The Scout Unconstrained Bond Fund pursues its objective of maximizing total return consistent with the preservation of capital by investing its assets in fixed income obligations of varying maturities, including bonds, mortgage- and asset-backed securities, and derivatives. The Fund also may invest in high yield securities, non-investment grade securities, derivative instruments (e.g. swap agreements), securities denominated in foreign currencies, and in U.S. dollar-denominated securities of foreign issuers.
Mark Egan, CFA
Managing Director, Lead Portfolio Manager
Thomas Fink, CFA
Managing Director, Co-Portfolio Manager
Todd Thompson, CFA
Stephen Vincent, CFA
Unconstrained risk considerations: The Fund employs an unconstrained investment approach, which creates considerable exposure to certain types of securities that present significant volatility in the Fund’s performance, particularly over short periods of time. The return of principal in a fixed income fund is not guaranteed. Fixed income funds have the same interest rate, inflation, issuer and credit risks that are associated with underlying fixed income securities owned by the Fund. Foreign investments present additional risks due to currency fluctuations, economic and political factors, government regulations, differences in accounting standards and other factors. Investments in emerging markets involve even greater risks. Mortgage- and Asset-Backed Securities are subject to prepayment risk and the risk of default on the underlying mortgages or other assets. High yield securities involve greater risk than investment grade securities and tend to be more sensitive to economic conditions and credit risk.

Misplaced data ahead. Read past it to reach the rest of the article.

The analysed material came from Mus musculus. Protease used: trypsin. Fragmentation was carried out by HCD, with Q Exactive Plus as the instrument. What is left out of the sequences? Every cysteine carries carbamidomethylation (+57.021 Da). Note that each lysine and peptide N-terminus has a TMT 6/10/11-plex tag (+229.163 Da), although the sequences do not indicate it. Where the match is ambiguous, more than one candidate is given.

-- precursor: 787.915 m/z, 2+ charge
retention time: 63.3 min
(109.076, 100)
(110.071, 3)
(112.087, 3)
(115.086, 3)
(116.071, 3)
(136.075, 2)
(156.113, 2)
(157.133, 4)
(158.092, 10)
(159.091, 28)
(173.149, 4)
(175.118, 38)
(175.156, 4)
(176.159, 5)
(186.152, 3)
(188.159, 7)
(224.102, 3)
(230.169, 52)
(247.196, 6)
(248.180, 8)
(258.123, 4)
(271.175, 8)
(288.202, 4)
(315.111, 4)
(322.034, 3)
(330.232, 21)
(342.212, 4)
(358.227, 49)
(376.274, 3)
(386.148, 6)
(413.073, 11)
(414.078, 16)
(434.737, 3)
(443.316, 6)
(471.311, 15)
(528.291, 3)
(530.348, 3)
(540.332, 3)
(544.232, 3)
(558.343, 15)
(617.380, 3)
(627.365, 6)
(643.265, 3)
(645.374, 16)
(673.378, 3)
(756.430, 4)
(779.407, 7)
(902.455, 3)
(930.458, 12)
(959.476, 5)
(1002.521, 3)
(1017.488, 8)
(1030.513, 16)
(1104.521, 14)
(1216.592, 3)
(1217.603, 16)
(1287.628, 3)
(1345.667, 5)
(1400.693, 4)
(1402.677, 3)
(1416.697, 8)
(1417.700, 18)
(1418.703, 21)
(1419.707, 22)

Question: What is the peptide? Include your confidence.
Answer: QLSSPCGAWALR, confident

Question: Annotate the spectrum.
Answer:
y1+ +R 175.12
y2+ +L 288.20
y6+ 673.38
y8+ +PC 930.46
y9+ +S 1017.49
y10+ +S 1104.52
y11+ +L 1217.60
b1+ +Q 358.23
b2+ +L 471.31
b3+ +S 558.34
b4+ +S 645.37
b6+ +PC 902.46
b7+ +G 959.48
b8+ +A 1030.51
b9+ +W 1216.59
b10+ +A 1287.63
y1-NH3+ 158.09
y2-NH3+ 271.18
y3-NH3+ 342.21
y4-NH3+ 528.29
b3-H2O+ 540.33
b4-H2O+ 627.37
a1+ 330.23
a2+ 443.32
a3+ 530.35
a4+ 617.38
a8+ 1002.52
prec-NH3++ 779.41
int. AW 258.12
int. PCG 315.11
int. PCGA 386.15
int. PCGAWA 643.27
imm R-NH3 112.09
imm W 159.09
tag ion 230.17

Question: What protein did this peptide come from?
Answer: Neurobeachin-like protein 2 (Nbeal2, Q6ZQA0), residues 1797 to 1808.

Derivatives, such as options, futures contracts, currency forwards or swap agreements, may involve greater risks than if the Fund invested in the referenced obligation directly. Derivatives may involve certain costs and risks such as liquidity risk, interest rate risk, market risk, credit risk, management risk, and the risk that a fund could not close out a position when it would be most advantageous to do so. Derivative investments could lose more than the principal amount invested. The Fund may use derivatives for hedging purposes or as part of its investment strategy.
The Fund may, at times, experience higher-than-average portfolio turnover which may generate significant taxable gains and increased trading expenses which in turn may lower the Fund’s return.
The recent growth in the fixed income market has helped to produce short-term returns that are not typical and may not continue in the future. Because of ongoing market volatility, fund performance may be subject to substantial short-term changes.
View the glossary for definitions of terms